scoadmin uses the title in presenting the user
with a list of the available applications. A file named
title should reside in each of the language
directories of a management object.
If the desktop cannot find a language directory matching
the current language setting or an en_US language
directory, it uses the name of the management object
directory as the title of the application. The same
applies if the desktop finds the appropriate language
directory, but does not find a title file in it.
In either of those cases, if the management object
directory was named Printer Manager.obj then it
will use Printer Manager as the title. It is
recommended that management object directories have
meaningful names. In the example given here, a space
character is used in the name of the directory such that
the title appears more legible. Note that this default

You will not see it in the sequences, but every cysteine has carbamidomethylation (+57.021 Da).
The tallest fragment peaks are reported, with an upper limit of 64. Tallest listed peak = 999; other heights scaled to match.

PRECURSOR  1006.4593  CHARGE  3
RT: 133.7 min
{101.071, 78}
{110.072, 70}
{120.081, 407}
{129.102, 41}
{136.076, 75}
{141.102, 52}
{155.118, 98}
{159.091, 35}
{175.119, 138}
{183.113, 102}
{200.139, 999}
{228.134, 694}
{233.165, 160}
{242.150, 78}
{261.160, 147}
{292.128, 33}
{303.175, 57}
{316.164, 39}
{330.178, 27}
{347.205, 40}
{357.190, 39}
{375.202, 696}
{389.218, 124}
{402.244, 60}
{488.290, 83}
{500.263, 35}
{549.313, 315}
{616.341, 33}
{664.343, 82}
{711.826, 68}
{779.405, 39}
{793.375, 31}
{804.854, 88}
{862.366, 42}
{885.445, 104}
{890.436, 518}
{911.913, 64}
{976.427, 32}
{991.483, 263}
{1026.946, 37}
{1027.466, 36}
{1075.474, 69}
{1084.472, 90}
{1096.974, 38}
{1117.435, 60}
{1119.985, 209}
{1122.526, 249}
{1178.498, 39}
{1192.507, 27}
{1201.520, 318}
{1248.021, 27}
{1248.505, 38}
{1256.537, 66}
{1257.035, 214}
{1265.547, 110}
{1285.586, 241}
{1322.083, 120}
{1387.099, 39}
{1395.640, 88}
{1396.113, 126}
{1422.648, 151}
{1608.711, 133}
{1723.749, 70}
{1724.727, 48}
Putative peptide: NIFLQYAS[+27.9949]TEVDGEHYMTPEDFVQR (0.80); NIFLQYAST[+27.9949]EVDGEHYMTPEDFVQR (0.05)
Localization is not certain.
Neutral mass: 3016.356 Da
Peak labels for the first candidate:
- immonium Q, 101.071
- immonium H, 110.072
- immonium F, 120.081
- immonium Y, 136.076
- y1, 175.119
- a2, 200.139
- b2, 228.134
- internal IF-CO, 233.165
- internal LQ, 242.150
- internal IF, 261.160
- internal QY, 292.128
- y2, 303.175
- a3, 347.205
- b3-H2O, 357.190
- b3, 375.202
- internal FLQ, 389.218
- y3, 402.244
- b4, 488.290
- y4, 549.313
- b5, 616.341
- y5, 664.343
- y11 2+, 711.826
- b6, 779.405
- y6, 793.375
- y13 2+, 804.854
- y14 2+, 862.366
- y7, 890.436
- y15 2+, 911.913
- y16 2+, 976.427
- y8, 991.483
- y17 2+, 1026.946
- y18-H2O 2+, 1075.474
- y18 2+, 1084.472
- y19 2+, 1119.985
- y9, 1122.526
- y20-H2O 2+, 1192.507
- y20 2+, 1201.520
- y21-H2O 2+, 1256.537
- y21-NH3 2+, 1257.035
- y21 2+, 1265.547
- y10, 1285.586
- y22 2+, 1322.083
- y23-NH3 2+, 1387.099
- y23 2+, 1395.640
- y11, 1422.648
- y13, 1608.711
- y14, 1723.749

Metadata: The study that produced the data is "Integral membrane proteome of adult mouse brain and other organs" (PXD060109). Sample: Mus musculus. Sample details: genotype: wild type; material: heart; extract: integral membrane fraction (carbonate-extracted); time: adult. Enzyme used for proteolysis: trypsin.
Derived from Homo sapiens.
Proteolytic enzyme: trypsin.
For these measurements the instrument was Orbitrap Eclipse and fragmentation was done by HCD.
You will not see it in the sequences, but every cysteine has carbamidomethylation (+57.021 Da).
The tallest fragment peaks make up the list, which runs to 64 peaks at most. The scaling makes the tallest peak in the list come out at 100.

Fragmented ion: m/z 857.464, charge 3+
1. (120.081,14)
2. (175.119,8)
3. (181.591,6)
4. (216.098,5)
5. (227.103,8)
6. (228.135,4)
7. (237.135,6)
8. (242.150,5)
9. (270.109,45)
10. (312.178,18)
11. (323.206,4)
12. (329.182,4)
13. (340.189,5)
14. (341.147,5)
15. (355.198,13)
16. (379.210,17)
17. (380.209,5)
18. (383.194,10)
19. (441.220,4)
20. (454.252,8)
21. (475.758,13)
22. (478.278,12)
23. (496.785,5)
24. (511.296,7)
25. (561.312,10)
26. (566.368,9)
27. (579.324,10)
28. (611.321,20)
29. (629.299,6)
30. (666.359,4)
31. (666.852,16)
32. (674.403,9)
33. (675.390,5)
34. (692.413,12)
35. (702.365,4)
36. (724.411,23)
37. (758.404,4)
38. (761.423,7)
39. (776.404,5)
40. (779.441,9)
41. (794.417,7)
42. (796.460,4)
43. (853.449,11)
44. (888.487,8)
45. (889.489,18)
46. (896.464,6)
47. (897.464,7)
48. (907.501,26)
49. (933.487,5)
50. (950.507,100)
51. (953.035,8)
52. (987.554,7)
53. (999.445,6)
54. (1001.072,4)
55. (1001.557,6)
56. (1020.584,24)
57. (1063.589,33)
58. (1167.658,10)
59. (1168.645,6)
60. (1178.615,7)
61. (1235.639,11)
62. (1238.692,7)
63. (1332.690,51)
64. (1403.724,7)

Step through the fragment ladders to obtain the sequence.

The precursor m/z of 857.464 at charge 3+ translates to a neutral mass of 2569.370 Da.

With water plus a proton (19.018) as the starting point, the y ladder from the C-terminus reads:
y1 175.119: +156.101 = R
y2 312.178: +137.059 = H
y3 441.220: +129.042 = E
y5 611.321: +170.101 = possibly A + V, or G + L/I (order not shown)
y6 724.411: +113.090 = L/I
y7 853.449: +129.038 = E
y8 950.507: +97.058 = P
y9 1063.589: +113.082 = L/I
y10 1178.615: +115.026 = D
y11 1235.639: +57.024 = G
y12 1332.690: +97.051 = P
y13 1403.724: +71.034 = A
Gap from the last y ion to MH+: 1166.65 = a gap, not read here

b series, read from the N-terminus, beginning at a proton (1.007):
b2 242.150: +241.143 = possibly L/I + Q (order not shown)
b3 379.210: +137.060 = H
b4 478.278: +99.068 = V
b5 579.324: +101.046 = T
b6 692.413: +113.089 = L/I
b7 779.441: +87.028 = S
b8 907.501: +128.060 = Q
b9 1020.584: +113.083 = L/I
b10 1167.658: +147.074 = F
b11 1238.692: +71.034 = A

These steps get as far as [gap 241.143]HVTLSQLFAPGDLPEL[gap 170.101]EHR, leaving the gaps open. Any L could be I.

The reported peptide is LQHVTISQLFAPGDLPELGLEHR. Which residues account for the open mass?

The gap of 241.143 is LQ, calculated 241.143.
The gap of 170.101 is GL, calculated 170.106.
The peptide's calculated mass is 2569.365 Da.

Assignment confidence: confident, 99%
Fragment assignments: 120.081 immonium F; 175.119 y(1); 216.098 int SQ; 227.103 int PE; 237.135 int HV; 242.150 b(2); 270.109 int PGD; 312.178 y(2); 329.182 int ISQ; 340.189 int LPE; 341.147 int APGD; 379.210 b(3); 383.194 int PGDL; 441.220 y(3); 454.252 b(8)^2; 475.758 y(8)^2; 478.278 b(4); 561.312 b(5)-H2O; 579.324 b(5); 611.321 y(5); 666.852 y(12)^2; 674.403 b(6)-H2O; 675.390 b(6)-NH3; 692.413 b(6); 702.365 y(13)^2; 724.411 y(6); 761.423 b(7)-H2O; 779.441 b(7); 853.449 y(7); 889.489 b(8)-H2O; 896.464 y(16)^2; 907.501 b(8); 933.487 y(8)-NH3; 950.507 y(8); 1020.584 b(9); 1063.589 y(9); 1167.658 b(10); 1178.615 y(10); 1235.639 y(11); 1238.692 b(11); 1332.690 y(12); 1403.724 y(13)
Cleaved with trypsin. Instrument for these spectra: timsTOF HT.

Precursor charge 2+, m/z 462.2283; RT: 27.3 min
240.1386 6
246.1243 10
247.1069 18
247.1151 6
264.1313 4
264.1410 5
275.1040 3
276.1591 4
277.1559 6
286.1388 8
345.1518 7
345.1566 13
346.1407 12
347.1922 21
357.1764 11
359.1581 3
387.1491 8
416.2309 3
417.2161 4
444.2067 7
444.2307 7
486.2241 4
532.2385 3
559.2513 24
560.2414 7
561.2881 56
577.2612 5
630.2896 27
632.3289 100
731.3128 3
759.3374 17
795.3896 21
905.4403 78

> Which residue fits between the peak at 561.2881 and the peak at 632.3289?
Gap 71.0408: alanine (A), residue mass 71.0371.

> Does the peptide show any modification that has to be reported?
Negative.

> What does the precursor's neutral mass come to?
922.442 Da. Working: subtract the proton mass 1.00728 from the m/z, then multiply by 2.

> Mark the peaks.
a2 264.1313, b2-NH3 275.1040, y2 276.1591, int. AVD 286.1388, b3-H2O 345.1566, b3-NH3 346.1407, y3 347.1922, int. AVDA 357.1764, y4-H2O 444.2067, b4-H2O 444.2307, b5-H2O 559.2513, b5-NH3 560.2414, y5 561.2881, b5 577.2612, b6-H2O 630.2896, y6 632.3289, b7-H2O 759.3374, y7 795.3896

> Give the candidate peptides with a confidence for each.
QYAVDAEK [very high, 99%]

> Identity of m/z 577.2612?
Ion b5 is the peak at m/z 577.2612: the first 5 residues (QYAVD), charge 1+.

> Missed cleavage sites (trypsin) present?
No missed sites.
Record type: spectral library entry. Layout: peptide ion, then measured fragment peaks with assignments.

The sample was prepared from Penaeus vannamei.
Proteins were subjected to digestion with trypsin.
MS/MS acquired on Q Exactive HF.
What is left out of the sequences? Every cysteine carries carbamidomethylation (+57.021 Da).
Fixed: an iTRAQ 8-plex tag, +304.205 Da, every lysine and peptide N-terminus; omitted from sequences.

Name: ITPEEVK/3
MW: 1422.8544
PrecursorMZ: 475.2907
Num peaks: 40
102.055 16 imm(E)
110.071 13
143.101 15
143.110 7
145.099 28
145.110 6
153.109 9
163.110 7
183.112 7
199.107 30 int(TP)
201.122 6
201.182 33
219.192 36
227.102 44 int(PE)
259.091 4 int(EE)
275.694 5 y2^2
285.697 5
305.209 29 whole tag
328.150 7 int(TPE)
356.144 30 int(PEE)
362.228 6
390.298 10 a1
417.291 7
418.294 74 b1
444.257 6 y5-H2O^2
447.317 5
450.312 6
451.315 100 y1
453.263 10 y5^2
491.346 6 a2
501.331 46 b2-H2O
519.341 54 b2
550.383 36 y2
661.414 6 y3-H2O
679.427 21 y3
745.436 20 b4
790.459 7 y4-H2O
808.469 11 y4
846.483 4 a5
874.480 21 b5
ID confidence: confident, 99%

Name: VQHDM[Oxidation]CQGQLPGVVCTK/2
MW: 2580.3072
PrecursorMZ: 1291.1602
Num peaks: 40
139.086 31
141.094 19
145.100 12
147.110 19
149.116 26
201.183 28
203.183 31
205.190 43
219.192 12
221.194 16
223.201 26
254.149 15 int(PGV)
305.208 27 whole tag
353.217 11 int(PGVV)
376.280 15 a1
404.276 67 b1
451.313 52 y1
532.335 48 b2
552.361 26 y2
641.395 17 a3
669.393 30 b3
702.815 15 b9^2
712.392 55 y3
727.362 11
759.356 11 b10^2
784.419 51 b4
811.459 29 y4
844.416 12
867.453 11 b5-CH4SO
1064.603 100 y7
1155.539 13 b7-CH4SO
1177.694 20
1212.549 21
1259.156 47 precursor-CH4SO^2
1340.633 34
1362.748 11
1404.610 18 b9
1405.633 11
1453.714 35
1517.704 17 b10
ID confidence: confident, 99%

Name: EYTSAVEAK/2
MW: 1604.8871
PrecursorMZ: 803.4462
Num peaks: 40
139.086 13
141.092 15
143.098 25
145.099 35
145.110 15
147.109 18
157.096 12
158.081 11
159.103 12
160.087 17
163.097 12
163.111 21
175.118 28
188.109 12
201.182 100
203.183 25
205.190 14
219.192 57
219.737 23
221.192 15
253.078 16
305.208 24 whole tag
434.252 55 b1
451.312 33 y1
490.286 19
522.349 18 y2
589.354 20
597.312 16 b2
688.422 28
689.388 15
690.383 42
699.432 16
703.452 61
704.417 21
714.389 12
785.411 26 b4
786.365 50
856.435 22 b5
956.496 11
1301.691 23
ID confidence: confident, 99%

behavior by X.desktop can be avoided by including an
en_US language directory in each object.
The text file
A file named text within a language directory is
similar to a message catalogue file. It contains any
localized messages needed by the management object. For
instance, if the activate file is to display a
message to the user, the message should be localized and a
variable used in its place as the message ID. See the
example of a character-only application in ``Examples.''
Note that the text file is used to
internationalize an object only by X.desktop and not by
scoadmin. If an object is expected to be
internationalized when invoked from scoadmin, the
internationalization must be built into the
activate.scoadmin executable. The only
internationalization of an object handled by
scoadmin is the title of the object.
These are examples of activate and